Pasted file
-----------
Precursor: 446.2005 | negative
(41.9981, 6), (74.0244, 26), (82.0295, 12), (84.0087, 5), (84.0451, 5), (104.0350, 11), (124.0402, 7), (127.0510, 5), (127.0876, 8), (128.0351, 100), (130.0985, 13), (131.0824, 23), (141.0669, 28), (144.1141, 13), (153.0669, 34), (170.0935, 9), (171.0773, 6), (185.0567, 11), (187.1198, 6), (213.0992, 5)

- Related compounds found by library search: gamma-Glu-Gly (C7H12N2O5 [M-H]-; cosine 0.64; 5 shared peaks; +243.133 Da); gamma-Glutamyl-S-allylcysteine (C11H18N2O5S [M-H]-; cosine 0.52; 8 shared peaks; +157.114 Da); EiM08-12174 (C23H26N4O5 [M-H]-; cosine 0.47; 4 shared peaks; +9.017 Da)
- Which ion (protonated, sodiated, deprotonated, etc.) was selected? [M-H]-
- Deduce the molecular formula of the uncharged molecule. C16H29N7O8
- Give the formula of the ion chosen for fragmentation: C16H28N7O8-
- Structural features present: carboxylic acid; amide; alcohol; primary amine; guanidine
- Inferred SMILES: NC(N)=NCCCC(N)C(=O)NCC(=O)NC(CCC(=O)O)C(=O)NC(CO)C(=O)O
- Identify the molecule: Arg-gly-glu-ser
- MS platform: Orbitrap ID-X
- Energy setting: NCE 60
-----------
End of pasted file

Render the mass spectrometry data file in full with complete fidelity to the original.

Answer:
Precursor: 446.2005 | negative
(41.9981, 6), (74.0244, 26), (82.0295, 12), (84.0087, 5), (84.0451, 5), (104.0350, 11), (124.0402, 7), (127.0510, 5), (127.0876, 8), (128.0351, 100), (130.0985, 13), (131.0824, 23), (141.0669, 28), (144.1141, 13), (153.0669, 34), (170.0935, 9), (171.0773, 6), (185.0567, 11), (187.1198, 6), (213.0992, 5)

- Related compounds found by library search: gamma-Glu-Gly (C7H12N2O5 [M-H]-; cosine 0.64; 5 shared peaks; +243.133 Da); gamma-Glutamyl-S-allylcysteine (C11H18N2O5S [M-H]-; cosine 0.52; 8 shared peaks; +157.114 Da); EiM08-12174 (C23H26N4O5 [M-H]-; cosine 0.47; 4 shared peaks; +9.017 Da)
- Which ion (protonated, sodiated, deprotonated, etc.) was selected? [M-H]-
- Deduce the molecular formula of the uncharged molecule. C16H29N7O8
- Give the formula of the ion chosen for fragmentation: C16H28N7O8-
- Structural features present: carboxylic acid; amide; alcohol; primary amine; guanidine
- Inferred SMILES: NC(N)=NCCCC(N)C(=O)NCC(=O)NC(CCC(=O)O)C(=O)NC(CO)C(=O)O
- Identify the molecule: Arg-gly-glu-ser
- MS platform: Orbitrap ID-X
- Energy setting: NCE 60